Pic’s opening title sequence features an atypical rant by New York sports radio legend Chris “Mad Dog” Russo. As an imaginary season unfolds, the bad lieutenant (Harvey Keitel) loses so much money betting on the Mets that he shoots his car radio while sitting in Midtown traffic after Darryl Strawberry hits into a double play to end a game.
In his first comedy for MGM, Buster Keaton plays an aspiring but inept cameraman who is constantly a day late and a dollar short. He goes to Yankee Stadium only to discover that the team is out of town. So Keaton performs a wonderful pantomime to amuse himself in the empty park.
Ferris Bueller’s Day Off
During a trip to Chicago’s Wrigley Field, Ferris (Matthew Broderick) and his best friend Cameron (Alan Ruck) chant, “C’mon batter, batter, batter — su-wing batter.” Their riff was as catchy as it was irritating and widely imitated by a generation of fans.
French Connection II
As Popeye Doyle (Gene Hackman) withdraws from heroin addiction in a dank Marseilles cell, he tries to explain the beauty of Mickey Mantle and Whitey Ford to his French police department counterpart (Bernard Fresson).
The Naked Gun
Leslie Nielsen’s brief stunt as an effusive umpire is so spot-on that the scene is still replayed on JumboTrons in ballparks everywhere.
One Flew Over the Cuckoo’s Nest
After being denied the privilege of watching Game 1 of the 1963 World Series on TV by the wicked Nurse Ratched, an undeterred McMurphy (Jack Nicholson) announces the game to his cohorts anyway.
In the Bedroom
When grieving father Matt Fowler (Tom Wilkinson) abducts his son’s killer (William Mapother), he drives the murderer into the woods. As they slowly approach their inevitable fate, a Red Sox game is playing on the radio. Although it is not an important game, the inherent tension of listening to baseball on the radio adds texture and dimension to the scene.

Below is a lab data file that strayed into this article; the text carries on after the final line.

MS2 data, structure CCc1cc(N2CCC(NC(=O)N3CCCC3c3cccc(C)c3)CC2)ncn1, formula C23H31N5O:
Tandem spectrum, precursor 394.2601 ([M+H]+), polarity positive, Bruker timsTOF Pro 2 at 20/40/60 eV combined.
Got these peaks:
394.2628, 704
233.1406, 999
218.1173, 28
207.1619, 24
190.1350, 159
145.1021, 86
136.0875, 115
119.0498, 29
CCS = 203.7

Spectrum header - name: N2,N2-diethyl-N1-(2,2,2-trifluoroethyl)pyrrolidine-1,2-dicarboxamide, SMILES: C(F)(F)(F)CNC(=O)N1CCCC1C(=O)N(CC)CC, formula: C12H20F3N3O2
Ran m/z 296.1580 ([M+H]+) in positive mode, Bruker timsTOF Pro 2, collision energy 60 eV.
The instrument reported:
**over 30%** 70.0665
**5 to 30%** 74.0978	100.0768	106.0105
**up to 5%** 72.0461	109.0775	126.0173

The Odd Couple
When Felix (Jack Lemmon) calls his roommate Oscar Madison (Walter Matthau) in the press box at New York’s Shea Stadium to ask about dinner, Madison misses out on seeing a triple play. Roberto Clemente, the great Pittsburgh Pirates right fielder, was originally slated to be the batter who hit into the triple play, but he refused. The Pirates’ Bill Mazeroski performed the dubious honor instead.
One of the brightest moments in Woody Allen’s affectionate look back on the radio days of his youth is a story about a pitcher who continues to ply his trade even as he loses an arm, a leg and eventually, his eyesight.
“Enthusiasms …,” Al Capone (Robert De Niro ) pays tribute to the great game of baseball, to the virtues of teamwork, before a black-tie meeting of his cronies. He then gives new meaning to the moniker Splendid Splinter as he takes a baseball bat to the skull of one of his stooges who has stepped out of line.